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It’s been just under a month since WNBA superstar and two-time Olympic champion Brittney Griner was detained at an airport near Moscow.

At first, news of her arrest and indefinite confinement by Russian authorities was kept quiet — an intentional choice made by league officials and Griner’s loved ones out of concern that high-profile coverage could clue Russian officials in about Griner’s celebrity and thus jeopardize her release. But the tragic onset of war in Ukraine has thrust the story into the spotlight and left Griner’s situation worryingly unclear.

In attempting to parse out all the factors at play here, the relevance of cannabis to the situation is relatively minor. Griner’s continued detainment stems over her alleged possession of vape cartridges containing cannabis oil, found in her luggage while attempting to travel from Moscow to New York. Perhaps Griner had vape cartridges containing pot oil on her person, perhaps she did not. With only the word of Russian officials to go on, there’s no way to know.

What is obvious is that the penalty for such a crime should not be a ten-year stint in prison, which is what Griner currently faces as she awaits the next phase of her case. More relevant to this situation is the reason Griner was playing basketball in Russia in the first place.

As The Atlantic’s Jemele Hill explained in a recent op-ed:

“Griner’s decision to play basketball in a country that suppresses personal freedoms is a matter of simple economics. Many WNBA stars work in other countries during the WNBA’s off-season because doing so is more lucrative than playing in the U.S. Griner is reportedly earning more than $1 million to play for her Russian team, UMMC Ekaterinburg. In the WNBA, her base salary with the Mercury for this past season was $221,450.”

Simply put: Griner is in Russia because the WNBA — a league which counts her as one of its biggest stars — doesn’t pay her enough to be able to take time off between seasons. By contrast, Stephen Curry will make $45.8 million this season as the highest-paid player in the NBA. That Griner felt obligated to take this job even as Russian hostilities towards Ukraine have continued to escalate, thus putting her at greater risk of a complicated path home, is not a matter of poor morals but one of shameful economic disparities.

Mugshot of Griner as shown on Russian State TV

Adding urgency to the whole matter is Griner’s public identity as a Black, openly gay woman. Recapping the Russian government’s hostilities towards the LGBTQ+ community over the past two decades, the San Diego Tribune described the actions of President Vladimir Putin as waging “an all-out assault on the LGBTQ community,” later adding that Putin “has called gender fluidity ‘a crime against humanity’ and equated homosexuality with pedophilia.”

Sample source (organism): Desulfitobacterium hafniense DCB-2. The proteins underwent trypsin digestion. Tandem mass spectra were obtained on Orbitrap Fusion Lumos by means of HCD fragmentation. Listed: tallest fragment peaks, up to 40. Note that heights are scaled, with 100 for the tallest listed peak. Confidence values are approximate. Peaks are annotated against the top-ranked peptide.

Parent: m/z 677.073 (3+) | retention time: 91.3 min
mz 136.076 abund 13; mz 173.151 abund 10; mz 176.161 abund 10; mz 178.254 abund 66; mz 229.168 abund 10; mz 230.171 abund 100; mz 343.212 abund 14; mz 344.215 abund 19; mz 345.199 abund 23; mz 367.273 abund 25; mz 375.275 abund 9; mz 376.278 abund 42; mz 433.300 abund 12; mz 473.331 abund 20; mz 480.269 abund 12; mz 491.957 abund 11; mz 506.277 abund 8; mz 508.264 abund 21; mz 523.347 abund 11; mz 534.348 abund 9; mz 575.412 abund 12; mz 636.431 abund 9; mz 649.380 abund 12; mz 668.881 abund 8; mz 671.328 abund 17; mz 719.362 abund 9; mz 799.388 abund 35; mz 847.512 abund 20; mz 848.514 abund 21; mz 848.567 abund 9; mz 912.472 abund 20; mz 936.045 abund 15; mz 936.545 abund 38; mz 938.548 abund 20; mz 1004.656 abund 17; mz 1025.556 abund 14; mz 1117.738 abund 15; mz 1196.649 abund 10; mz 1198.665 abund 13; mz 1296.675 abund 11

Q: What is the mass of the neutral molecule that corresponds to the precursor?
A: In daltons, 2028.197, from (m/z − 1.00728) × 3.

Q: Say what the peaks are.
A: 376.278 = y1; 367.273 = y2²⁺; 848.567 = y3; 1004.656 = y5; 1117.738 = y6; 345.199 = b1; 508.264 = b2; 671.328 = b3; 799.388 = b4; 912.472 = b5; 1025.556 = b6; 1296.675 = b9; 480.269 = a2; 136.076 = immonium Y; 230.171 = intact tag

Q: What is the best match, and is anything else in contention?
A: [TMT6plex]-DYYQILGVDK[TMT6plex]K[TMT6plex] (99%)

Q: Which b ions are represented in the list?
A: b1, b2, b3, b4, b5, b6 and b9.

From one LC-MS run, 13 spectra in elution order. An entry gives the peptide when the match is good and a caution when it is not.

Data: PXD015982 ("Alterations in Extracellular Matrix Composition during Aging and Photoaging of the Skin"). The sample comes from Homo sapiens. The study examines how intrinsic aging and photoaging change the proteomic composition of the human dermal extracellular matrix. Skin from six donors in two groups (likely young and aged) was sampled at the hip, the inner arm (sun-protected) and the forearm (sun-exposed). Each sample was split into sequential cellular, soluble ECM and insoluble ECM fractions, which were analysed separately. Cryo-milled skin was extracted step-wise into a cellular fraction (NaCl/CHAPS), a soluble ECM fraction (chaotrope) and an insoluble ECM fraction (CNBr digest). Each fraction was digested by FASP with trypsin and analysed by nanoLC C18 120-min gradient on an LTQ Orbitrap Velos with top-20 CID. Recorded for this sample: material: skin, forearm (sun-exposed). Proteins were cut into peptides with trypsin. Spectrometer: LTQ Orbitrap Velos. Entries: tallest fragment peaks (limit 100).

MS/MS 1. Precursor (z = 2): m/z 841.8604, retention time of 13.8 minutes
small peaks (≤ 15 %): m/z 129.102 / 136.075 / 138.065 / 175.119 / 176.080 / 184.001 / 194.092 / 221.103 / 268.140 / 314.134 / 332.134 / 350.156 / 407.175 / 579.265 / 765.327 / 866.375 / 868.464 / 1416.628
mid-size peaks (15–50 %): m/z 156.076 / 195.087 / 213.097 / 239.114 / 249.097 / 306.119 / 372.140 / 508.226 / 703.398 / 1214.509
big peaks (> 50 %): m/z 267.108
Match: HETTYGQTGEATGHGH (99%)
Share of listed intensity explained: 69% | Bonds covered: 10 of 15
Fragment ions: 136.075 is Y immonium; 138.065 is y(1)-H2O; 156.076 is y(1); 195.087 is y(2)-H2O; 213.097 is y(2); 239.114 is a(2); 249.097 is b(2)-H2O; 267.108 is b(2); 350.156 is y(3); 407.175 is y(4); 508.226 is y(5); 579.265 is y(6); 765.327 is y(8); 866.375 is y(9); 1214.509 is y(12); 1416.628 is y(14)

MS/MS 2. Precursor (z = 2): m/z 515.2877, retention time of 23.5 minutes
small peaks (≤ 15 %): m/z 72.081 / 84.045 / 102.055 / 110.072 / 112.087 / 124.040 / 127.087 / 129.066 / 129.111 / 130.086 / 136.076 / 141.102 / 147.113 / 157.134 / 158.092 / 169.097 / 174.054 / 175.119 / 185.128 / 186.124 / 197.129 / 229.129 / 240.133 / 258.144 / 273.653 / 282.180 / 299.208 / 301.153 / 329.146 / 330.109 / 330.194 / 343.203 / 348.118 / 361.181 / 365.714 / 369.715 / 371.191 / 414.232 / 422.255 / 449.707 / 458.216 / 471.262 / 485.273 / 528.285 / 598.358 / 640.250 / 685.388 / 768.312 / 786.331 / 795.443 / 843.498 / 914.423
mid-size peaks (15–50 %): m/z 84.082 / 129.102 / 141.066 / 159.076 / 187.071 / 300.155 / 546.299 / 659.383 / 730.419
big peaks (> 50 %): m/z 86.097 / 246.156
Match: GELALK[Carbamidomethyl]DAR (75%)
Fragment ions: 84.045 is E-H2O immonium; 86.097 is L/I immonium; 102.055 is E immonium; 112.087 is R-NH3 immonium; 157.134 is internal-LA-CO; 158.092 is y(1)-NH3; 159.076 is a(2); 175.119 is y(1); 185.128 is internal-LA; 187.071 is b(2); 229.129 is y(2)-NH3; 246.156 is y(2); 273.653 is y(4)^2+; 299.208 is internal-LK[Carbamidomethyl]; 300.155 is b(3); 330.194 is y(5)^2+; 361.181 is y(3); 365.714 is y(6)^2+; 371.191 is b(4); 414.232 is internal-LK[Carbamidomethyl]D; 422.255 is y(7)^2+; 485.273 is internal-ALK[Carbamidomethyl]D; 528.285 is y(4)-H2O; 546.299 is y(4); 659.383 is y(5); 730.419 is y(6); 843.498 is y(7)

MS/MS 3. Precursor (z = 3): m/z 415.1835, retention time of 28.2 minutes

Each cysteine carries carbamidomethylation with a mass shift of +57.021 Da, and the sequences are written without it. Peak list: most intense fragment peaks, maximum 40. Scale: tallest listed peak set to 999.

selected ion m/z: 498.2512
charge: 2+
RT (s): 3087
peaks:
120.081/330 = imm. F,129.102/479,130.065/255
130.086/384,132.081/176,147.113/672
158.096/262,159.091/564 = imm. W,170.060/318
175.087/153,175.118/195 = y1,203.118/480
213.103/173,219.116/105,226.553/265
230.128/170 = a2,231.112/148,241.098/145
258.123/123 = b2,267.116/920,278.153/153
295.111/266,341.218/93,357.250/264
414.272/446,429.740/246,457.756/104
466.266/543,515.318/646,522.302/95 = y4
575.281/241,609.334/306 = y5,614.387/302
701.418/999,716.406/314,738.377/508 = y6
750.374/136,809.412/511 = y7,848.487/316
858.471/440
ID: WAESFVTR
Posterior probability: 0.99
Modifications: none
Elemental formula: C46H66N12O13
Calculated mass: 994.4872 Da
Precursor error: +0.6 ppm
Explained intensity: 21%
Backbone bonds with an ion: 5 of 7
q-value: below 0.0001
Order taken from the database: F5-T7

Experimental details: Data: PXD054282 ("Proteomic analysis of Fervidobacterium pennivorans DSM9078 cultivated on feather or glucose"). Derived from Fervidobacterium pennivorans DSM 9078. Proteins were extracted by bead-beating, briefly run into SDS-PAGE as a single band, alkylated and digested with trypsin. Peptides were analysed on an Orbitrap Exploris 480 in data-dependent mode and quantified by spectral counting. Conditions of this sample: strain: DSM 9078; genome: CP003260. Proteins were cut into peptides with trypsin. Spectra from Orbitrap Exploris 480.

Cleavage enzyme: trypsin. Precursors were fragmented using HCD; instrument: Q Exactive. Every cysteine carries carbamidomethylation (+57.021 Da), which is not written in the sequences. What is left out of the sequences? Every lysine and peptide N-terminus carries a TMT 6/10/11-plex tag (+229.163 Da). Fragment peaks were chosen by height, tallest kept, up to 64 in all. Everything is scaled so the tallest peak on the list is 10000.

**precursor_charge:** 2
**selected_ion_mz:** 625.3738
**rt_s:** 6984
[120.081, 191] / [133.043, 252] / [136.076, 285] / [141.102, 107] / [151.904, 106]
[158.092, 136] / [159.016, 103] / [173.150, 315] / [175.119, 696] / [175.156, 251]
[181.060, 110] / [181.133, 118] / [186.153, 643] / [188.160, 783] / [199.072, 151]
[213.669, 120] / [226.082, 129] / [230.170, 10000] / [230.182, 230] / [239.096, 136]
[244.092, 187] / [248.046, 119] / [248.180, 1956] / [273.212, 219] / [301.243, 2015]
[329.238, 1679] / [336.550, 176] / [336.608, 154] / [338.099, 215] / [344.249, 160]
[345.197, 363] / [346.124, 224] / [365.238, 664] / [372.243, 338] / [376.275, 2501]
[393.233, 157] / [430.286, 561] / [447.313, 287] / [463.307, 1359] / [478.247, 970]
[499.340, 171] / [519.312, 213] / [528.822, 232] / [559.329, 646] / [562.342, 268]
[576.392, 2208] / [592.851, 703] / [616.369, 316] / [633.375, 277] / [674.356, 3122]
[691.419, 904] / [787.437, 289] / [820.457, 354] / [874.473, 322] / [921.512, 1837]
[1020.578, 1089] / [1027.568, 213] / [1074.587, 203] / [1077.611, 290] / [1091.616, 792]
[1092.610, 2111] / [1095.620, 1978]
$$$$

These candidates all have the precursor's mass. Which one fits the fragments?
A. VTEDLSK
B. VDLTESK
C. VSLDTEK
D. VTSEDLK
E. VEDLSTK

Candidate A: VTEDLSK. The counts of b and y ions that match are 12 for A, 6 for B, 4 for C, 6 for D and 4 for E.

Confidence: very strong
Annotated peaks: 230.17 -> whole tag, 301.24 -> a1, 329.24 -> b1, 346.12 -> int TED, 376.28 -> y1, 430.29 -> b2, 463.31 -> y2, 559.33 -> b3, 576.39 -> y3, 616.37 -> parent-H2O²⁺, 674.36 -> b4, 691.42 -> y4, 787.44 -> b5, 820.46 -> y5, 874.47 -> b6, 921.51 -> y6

To be certain, cannabis is not the focus of this matter. However, it is important to recognize the value draconian drug policy offers to authorities in need of a reason to arrest, search, or detain an individual. Unlike the uproar that followed news of runner Sha’Carri Richardson’s ban from the 2020 Tokyo Olympics for testing positive for cannabis, we don’t even know if Griner used cannabis or had any in her possession.

This isn’t to say that Richardson was any more deserving of her unfair treatment; it’s just to underscore the madness at the heart of what Griner is going through. And using drug laws as a pretext to target specific communities is not a tactic specific to Russia. One need only look at America’s own (and still ongoing) War on Drugs to find numerous examples of similarly insidious efforts pursued by past presidents and top government officials.

Griner’s detention should also serve as a reminder that attitudes towards cannabis vary wildly around the globe.

Given the athlete (like Richardson before her) has expressed no public desire to be spotlighted as a cannabis user or advocate, it’s unfair to use her situation as a springboard to stump for drug law reform. But that said, it is likewise impossible to see their circumstances and not consider how different things might have been had pot prohibition not been on the table.

In the interim, the immediate focus and concern remains for Griner’s well-being and safe return. It’s a fraught situation as Russia’s Customs Service is claiming the basketball star “was ‘smuggling significant amounts of narcotic substances’ and says that a criminal case is underway,” The Guardian reports.

But as of March 10, Senior Black Democrats in Congress — including Joyce Beatty (D-Ohio), chair of the Black Caucus — have begun working to help free Griner. While a seemingly promising development, Beatty sounded hesitant to confirm much when asked to comment.

“We have to be very careful,” Beatty told Politico. “I think we said a lot today. I probably would not have said as much because eyes are everywhere watching and things get reported and one word being left out or too aggressive, because you’re dealing with unknown factors dealing with Putin and Russia.”

Meanwhile, Rep. Sheila Jackson Lee (D-Texas) shared that she had raised the issue directly with President Biden and his Cabinet during a meeting held Monday and will continue to spearhead efforts to ensure Griner’s safe return.

“She’s an Olympian,” Jackson Lee said. “She can dunk the ball. We have our boxing gloves on because we are not going to leave her without any ammunition.”